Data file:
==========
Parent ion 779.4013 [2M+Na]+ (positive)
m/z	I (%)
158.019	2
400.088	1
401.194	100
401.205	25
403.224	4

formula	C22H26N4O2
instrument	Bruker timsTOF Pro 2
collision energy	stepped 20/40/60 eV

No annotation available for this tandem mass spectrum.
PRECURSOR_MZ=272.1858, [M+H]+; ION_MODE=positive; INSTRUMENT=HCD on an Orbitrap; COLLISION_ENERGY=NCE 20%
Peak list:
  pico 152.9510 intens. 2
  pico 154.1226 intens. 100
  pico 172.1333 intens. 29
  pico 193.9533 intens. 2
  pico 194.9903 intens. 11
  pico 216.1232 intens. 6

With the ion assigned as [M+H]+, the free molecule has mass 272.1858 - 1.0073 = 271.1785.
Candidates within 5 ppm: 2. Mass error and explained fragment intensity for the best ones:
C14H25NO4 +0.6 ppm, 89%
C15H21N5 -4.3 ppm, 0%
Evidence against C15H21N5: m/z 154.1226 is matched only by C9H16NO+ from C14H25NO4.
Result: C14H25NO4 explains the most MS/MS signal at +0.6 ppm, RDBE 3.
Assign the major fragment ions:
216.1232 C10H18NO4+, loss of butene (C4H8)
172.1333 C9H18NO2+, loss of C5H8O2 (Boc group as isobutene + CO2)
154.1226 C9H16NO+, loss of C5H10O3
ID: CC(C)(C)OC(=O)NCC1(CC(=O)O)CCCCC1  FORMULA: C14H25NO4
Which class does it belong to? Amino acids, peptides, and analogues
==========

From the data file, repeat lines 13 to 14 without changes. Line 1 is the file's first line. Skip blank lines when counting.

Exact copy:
Peak list:
  pico 152.9510 intens. 2